P&G Optimum Mass Model - Fuelly Forums

Android Users - Coming Soon! - Migrating from aCar 4.8 to 5.0

Reply
 
Thread Tools Display Modes
 
Old 10-03-2007, 03:53 PM   #1
Registered Member
 
trebuchet03's Avatar
 
Join Date: Mar 2007
Posts: 812
Country: United States
Send a message via AIM to trebuchet03
P&G Optimum Mass Model

This has been on my mind for awhile now...

So I just started to develop a model to look at how mass plays a role in P&G and see if there's any optimum for mass.

I started to tinker in excel a few minutes ago, and quickly realized that it will require some numerical methods to accommodate for aero resistance (as it's a function of time). For coarse resolution (like 5mph increments) - it shouldn't be too difficult when done in excel

So, other than RR and Aero Resistance - what other factors should I include in this model?
__________________

__________________
Time is the best teacher. Unfortunately it kills all its students.


Bike Miles (Begin Aug. 20 - '07): ~433.2 miles

11/12
trebuchet03 is offline   Reply With Quote
Old 10-03-2007, 05:31 PM   #2
Registered Member
 
omgwtfbyobbq's Avatar
 
Join Date: Jul 2006
Posts: 1,516
Country: United States
Over what kinda route? I don't think there's gonna be an optimum mass assuming a flat road w/ perfect weather and no stops unless you include catalytic converter light off time, and alla that stuff. The change in BSFC from idle to near WOT in a manual transmission should result in some difference, w/ a vehicle that has a smaller appropriate engine having an advantage. But, going back to my guess, it seems like the lower the Crr and CdA, the less energy is expended overall, but realistically, if the P&G interval is too short, and having a vehicle with very small mass would exacerbate this, the driver could end up running through the enriched cycle way too often. I mean, it really depends... What is the model looking at? Manual, auto, flat ground, nice weather, piecewise approximation of P&G or actually looking at the BSFC curve, emissions enrichment, etc...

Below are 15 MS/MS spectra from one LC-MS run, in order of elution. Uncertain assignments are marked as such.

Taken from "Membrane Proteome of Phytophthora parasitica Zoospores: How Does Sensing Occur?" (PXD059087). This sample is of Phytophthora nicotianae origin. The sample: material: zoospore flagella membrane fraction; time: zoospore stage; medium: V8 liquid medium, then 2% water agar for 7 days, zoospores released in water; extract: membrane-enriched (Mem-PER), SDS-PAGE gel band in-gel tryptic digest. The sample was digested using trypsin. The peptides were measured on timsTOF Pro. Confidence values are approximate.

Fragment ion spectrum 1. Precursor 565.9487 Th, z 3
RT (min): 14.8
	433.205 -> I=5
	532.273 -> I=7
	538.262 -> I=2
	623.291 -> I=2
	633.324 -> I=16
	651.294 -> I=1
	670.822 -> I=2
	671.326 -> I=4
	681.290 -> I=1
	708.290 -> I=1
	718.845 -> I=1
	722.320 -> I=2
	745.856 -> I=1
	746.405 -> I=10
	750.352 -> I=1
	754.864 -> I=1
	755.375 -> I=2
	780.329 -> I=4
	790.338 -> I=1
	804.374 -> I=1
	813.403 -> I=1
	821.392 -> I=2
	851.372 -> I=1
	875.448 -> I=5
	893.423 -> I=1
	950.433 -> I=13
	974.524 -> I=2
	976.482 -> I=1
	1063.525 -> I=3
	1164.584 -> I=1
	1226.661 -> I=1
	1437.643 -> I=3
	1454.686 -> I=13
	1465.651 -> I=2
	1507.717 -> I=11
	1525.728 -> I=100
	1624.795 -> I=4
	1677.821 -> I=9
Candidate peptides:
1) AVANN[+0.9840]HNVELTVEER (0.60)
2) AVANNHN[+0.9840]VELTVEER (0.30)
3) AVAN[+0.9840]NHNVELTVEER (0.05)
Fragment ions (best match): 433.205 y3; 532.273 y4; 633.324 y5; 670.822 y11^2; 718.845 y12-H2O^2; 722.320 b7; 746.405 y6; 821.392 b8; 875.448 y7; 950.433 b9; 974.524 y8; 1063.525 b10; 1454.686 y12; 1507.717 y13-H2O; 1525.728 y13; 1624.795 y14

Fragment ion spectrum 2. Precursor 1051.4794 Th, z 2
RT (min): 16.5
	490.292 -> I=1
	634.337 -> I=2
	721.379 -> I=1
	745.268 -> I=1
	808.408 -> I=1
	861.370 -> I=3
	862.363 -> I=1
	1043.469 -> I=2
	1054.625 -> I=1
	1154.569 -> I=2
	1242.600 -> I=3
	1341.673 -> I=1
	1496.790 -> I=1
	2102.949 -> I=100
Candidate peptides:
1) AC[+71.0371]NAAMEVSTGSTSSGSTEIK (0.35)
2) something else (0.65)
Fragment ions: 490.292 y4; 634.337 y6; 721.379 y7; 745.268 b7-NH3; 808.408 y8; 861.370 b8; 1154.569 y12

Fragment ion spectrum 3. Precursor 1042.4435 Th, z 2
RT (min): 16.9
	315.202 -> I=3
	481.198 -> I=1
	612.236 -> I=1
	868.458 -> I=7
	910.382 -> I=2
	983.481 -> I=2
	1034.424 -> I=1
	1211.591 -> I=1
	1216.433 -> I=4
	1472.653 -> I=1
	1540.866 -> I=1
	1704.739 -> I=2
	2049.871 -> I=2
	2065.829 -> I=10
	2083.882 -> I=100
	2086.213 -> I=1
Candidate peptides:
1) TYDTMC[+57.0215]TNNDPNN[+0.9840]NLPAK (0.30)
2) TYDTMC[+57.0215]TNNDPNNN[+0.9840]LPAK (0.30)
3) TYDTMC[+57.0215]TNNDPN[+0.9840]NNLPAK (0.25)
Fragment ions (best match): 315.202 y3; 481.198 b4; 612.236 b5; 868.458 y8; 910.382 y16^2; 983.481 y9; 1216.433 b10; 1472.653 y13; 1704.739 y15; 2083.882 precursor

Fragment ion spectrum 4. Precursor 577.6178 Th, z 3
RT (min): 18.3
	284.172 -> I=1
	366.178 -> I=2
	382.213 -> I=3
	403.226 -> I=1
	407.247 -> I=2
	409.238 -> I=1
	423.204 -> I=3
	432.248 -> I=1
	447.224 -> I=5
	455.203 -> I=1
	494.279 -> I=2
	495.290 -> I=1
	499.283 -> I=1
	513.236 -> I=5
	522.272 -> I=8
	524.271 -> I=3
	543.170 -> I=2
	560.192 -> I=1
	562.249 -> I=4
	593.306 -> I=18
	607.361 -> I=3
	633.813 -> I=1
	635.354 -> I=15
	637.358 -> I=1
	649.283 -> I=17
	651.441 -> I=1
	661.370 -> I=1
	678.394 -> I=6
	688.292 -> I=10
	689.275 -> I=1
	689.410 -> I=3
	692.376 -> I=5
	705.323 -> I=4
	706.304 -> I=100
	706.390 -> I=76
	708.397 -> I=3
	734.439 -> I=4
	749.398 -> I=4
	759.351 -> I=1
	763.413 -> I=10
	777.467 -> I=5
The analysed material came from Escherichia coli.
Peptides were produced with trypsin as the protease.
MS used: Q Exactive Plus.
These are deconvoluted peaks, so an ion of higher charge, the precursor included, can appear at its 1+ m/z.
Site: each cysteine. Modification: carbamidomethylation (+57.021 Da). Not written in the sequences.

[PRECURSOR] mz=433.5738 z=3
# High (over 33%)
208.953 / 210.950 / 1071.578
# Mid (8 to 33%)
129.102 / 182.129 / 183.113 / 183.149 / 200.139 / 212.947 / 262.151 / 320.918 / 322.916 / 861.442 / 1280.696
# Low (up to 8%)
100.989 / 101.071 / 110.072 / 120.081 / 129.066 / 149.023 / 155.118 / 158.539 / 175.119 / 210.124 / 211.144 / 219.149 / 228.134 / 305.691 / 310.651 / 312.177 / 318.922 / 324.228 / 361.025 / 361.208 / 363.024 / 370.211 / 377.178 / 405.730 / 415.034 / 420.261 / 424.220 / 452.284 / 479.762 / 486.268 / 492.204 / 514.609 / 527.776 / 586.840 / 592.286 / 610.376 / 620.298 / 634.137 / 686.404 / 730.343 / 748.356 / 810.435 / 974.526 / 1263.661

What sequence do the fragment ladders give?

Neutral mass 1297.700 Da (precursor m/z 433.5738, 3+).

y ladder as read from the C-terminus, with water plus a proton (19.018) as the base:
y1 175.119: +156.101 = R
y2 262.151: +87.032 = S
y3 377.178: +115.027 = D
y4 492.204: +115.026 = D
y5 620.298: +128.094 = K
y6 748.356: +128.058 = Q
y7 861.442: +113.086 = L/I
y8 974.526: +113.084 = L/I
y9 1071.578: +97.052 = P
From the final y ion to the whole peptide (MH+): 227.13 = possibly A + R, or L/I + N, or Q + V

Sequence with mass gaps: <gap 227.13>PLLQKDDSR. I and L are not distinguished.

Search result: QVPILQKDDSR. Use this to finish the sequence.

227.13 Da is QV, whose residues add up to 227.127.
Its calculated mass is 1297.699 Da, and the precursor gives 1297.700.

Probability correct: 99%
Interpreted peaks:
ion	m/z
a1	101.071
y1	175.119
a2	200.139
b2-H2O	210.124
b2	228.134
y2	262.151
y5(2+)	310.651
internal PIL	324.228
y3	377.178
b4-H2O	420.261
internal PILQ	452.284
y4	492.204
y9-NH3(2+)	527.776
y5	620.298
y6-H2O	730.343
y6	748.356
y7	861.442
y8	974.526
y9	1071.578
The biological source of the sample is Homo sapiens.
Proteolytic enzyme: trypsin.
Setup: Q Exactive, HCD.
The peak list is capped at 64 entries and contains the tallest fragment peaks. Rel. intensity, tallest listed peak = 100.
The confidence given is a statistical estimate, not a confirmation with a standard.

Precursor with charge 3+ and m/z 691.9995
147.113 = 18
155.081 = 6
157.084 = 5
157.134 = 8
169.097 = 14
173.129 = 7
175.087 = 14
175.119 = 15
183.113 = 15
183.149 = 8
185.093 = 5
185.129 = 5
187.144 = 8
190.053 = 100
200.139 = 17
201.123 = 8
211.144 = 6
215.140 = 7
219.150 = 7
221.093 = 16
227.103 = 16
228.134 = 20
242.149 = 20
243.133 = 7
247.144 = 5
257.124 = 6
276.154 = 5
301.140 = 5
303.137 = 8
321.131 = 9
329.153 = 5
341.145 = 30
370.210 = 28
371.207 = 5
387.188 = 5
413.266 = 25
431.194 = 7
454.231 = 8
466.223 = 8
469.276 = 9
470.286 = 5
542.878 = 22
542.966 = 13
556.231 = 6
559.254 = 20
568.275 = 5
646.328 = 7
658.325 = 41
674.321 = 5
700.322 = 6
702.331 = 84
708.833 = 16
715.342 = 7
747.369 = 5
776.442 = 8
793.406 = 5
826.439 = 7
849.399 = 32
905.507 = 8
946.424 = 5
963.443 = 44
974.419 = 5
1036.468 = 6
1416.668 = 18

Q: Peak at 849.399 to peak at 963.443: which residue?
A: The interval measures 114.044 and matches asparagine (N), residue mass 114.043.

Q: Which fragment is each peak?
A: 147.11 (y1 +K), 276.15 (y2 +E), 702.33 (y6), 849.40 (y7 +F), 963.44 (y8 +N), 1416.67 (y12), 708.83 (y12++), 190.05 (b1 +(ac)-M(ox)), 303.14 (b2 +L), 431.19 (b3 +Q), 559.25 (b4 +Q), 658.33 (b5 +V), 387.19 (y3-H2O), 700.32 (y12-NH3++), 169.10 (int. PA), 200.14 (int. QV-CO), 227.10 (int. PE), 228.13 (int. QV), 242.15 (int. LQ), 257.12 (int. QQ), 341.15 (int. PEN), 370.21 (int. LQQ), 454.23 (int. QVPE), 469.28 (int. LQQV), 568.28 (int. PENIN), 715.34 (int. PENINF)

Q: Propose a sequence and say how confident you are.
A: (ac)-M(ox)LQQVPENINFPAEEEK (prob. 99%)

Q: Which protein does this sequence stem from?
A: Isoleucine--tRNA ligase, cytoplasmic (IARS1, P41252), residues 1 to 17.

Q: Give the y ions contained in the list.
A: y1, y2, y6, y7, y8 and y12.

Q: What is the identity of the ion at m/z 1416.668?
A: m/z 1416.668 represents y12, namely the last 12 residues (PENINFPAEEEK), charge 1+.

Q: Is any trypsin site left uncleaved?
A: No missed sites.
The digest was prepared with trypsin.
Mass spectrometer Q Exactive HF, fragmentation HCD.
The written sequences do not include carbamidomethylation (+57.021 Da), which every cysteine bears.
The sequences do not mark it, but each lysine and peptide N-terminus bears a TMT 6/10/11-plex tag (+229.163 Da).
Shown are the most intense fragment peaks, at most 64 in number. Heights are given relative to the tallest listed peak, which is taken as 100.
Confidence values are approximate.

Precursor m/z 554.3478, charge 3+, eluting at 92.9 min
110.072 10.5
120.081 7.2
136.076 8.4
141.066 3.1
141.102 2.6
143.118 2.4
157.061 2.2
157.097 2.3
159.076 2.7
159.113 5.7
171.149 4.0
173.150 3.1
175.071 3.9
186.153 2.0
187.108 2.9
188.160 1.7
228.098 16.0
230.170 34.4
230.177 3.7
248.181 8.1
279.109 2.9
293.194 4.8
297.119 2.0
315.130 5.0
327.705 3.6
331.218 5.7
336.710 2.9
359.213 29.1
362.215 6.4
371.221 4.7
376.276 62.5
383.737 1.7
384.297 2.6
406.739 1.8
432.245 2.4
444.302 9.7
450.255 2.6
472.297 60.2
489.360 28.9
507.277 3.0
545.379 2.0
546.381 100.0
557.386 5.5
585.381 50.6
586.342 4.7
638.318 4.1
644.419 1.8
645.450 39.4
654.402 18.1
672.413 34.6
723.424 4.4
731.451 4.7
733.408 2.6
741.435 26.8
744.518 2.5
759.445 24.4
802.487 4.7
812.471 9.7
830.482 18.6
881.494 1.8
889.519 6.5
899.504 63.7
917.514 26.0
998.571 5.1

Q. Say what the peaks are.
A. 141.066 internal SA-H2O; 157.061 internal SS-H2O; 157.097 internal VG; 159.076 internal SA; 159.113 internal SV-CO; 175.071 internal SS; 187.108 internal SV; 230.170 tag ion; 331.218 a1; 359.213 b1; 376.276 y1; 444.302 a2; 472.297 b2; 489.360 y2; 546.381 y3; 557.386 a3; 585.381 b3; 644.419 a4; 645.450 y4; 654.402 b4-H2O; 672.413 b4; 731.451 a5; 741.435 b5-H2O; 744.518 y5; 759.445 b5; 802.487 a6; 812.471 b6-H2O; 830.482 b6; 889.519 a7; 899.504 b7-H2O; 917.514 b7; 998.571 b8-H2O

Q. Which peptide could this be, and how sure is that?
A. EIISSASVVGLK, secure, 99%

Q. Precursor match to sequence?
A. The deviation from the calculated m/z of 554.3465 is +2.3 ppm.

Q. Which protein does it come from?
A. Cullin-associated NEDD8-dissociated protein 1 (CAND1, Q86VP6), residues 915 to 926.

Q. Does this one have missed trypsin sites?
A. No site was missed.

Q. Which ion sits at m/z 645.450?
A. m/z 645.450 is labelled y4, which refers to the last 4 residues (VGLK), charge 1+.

__________________

__________________
Quote:
Originally Posted by FormulaTwo
I think if i could get that type of FE i would have no problem driving a dildo shaped car.
omgwtfbyobbq is offline   Reply With Quote
Old 10-03-2007, 06:07 PM   #3
Registered Member
 
Join Date: Aug 2007
Posts: 313
Country: United States
I personally think that any vehicle that can pulse and glide on a flat road to advantage has a suboptimal drivetrain for its mass and drag (although mass isn't as much of a factor on the flats -- in fact it should approach zero).

Boats don't P&G, nor transport trucks, nor trains, nor jet fighters limping home to base on fumes. I personally think that with a different powerband and/or different gearing to optimize the torque to the load P&G can only lower fuel efficiency. In the hills, it's more DWL than P&G, although at an extreme that is almost what it becomes.
__________________
2TonJellyBean is offline   Reply With Quote
Old 10-03-2007, 06:09 PM   #4
Registered Member
 
trebuchet03's Avatar
 
Join Date: Mar 2007
Posts: 812
Country: United States
Send a message via AIM to trebuchet03
So mass is directly related to your glide time (and force/torque necessary for a pulse). I've got the glide modeled for flat terrain (a slope is easy to add in) - and I've been thinking of ways I can model the pulse such that I can verify with data.

But given that ideally we're running to optimize BSFC - the power generated shouldn't vary too much as the goal is to run only at optimum BSFC engine power. So, for a moment, consider power output constant.

Given a constant power output - the only variable inputs for one solution of the model should be mass and start/end velocity.